But such a state of affairs is possible only if God is not one finite cause among many, not one more item in a nexus of conditioned agencies. Only if God is construed as a properly transcendent actor could this sort of arrangement obtain, for otherwise he would be jostling for position on the same playing field with human agents.
And this, of course, is precisely what we find within the biblical context, wherein God is presented, not as an item, however supreme, within the world, but as the creator of the world in its entirety. Second Isaiah signals this truth with particular clarity by highlighting, over and again, the qualitative otherness of the creator God. Yahweh is not only greater than the other gods; he is incomparable to them.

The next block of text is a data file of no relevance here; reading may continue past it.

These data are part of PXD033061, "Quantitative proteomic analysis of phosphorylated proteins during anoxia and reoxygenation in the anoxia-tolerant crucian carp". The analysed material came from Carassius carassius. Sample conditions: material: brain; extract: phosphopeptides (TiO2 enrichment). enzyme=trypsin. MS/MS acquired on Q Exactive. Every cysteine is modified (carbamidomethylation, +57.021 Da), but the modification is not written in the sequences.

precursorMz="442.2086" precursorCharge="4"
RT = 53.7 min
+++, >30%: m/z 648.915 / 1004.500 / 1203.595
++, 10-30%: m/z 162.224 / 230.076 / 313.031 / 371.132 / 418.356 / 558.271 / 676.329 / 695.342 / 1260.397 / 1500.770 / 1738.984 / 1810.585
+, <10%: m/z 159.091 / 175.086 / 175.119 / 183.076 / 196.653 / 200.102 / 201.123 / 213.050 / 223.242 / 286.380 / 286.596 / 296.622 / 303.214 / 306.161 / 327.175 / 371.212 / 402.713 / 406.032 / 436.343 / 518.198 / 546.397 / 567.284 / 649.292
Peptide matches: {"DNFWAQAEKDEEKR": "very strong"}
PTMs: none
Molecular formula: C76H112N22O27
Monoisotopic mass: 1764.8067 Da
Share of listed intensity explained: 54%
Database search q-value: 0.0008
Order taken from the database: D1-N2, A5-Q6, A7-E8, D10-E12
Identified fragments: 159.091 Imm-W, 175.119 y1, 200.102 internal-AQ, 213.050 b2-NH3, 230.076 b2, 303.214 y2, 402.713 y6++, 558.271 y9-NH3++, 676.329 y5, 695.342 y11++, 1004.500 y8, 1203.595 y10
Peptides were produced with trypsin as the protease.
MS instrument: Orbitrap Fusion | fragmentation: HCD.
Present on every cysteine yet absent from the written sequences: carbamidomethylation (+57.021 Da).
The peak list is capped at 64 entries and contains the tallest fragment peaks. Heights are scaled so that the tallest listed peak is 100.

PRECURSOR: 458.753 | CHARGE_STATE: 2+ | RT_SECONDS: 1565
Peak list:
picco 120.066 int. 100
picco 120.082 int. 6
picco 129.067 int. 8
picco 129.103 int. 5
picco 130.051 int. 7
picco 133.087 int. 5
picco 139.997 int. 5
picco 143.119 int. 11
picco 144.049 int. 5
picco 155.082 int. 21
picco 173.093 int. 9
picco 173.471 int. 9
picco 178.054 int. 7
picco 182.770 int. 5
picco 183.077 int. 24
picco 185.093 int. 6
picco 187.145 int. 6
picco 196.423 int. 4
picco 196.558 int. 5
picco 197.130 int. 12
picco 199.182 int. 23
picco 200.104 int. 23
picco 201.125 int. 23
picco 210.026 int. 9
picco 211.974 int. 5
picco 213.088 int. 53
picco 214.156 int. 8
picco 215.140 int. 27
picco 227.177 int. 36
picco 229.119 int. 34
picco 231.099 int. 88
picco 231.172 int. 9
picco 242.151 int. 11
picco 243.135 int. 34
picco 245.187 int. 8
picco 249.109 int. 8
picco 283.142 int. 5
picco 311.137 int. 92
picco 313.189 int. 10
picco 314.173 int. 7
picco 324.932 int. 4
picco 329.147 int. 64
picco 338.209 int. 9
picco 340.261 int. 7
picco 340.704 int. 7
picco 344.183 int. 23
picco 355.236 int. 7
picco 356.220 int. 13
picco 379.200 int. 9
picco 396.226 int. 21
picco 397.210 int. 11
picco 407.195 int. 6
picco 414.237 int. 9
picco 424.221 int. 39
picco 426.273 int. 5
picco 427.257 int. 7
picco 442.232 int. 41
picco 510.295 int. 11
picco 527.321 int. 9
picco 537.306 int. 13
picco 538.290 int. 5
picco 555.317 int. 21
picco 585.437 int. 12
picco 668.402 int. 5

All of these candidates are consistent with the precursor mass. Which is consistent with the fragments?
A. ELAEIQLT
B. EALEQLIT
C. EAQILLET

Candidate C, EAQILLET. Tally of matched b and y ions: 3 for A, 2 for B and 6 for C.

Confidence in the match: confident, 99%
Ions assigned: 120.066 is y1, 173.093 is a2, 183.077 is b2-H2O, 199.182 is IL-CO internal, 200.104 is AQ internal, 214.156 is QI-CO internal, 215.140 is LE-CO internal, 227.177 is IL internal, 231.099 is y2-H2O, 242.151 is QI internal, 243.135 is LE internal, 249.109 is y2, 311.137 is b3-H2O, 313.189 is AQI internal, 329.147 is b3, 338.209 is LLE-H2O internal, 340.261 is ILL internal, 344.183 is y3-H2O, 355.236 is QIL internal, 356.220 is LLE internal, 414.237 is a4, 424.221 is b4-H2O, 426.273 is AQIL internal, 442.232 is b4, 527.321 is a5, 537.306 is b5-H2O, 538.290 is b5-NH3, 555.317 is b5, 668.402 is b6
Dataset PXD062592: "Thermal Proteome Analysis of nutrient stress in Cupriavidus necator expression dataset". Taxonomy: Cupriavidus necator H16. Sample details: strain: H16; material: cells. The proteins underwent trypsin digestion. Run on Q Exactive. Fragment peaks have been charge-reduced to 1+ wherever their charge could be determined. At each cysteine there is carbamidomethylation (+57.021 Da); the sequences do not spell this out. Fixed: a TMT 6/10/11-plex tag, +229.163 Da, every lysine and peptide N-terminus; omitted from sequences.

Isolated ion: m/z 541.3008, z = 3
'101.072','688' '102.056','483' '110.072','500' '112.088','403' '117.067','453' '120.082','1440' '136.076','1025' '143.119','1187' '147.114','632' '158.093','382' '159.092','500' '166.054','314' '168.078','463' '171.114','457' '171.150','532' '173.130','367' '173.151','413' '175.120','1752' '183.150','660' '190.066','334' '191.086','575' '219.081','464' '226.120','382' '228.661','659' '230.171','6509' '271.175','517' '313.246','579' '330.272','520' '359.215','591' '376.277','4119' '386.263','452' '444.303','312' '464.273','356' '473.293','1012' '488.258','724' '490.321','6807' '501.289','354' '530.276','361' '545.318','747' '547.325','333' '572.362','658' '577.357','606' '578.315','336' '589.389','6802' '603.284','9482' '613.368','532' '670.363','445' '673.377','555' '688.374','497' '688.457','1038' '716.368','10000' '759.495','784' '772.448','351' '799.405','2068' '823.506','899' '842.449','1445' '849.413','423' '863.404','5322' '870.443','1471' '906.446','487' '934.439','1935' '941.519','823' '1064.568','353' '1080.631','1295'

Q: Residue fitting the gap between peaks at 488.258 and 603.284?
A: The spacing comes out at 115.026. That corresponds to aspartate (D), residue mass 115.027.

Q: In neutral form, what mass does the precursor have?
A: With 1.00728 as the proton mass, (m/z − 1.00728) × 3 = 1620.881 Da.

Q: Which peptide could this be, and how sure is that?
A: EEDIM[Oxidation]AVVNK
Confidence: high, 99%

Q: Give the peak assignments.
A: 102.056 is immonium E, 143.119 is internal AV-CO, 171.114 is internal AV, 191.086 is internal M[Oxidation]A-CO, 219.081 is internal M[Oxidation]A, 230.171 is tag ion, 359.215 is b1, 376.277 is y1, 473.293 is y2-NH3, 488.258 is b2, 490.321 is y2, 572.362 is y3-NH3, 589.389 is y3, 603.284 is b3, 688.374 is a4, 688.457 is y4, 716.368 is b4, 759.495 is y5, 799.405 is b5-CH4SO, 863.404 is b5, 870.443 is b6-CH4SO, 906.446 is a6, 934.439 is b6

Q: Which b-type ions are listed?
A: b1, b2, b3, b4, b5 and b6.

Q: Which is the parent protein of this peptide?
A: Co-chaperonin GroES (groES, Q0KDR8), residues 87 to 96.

When we turn to the tradition of systematic theology, we find the same truth articulated in more precise philosophical language. Hence the mainstream Catholic metaphysical tradition refers to God not as a being but as Being itself. In Aquinas’s pithy Latin, God is not ens summum (highest being), but rather ipsum esse subsistens (the sheer act of “to be” itself). Moreover, Thomas insists that God is not an individual, nor a member of any genus, even of that most generic of genera, namely, being.
Anselm signals much the same thing when he names God “that than which nothing greater can be thought.” At first blush, this seems a straightforward designation of the highest being, but this cannot be the case, for the highest being, plus every other being, would be greater than the highest being alone, and hence not that than which nothing greater can be conceived.